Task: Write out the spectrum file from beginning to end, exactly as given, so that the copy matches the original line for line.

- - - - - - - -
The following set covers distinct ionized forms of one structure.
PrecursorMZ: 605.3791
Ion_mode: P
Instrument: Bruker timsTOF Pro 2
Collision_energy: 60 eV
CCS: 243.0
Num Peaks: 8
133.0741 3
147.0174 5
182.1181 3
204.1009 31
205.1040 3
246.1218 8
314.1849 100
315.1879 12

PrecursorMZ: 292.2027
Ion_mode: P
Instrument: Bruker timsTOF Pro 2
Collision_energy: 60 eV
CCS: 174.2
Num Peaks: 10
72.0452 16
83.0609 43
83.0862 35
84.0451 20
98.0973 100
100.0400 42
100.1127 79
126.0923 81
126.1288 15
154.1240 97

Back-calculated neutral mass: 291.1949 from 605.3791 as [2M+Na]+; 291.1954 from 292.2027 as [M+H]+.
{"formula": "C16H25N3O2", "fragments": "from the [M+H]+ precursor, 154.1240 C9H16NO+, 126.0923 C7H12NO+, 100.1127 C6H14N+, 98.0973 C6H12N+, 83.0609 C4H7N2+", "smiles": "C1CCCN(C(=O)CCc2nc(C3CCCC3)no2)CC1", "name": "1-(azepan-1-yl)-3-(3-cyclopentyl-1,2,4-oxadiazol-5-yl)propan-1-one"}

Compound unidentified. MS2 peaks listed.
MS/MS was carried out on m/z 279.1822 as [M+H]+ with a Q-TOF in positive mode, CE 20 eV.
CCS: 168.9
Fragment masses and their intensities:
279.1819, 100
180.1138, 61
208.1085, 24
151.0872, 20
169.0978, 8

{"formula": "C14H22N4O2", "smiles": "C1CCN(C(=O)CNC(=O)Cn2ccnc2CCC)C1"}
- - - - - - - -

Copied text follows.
The following set covers distinct ionized forms of one structure.
PrecursorMZ: 605.3791
Ion_mode: P
Instrument: Bruker timsTOF Pro 2
Collision_energy: 60 eV
CCS: 243.0
Num Peaks: 8
133.0741 3
147.0174 5
182.1181 3
204.1009 31
205.1040 3
246.1218 8
314.1849 100
315.1879 12

PrecursorMZ: 292.2027
Ion_mode: P
Instrument: Bruker timsTOF Pro 2
Collision_energy: 60 eV
CCS: 174.2
Num Peaks: 10
72.0452 16
83.0609 43
83.0862 35
84.0451 20
98.0973 100
100.0400 42
100.1127 79
126.0923 81
126.1288 15
154.1240 97

Back-calculated neutral mass: 291.1949 from 605.3791 as [2M+Na]+; 291.1954 from 292.2027 as [M+H]+.
{"formula": "C16H25N3O2", "fragments": "from the [M+H]+ precursor, 154.1240 C9H16NO+, 126.0923 C7H12NO+, 100.1127 C6H14N+, 98.0973 C6H12N+, 83.0609 C4H7N2+", "smiles": "C1CCCN(C(=O)CCc2nc(C3CCCC3)no2)CC1", "name": "1-(azepan-1-yl)-3-(3-cyclopentyl-1,2,4-oxadiazol-5-yl)propan-1-one"}

Compound unidentified. MS2 peaks listed.
MS/MS was carried out on m/z 279.1822 as [M+H]+ with a Q-TOF in positive mode, CE 20 eV.
CCS: 168.9
Fragment masses and their intensities:
279.1819, 100
180.1138, 61
208.1085, 24
151.0872, 20
169.0978, 8

{"formula": "C14H22N4O2", "smiles": "C1CCN(C(=O)CNC(=O)Cn2ccnc2CCC)C1"}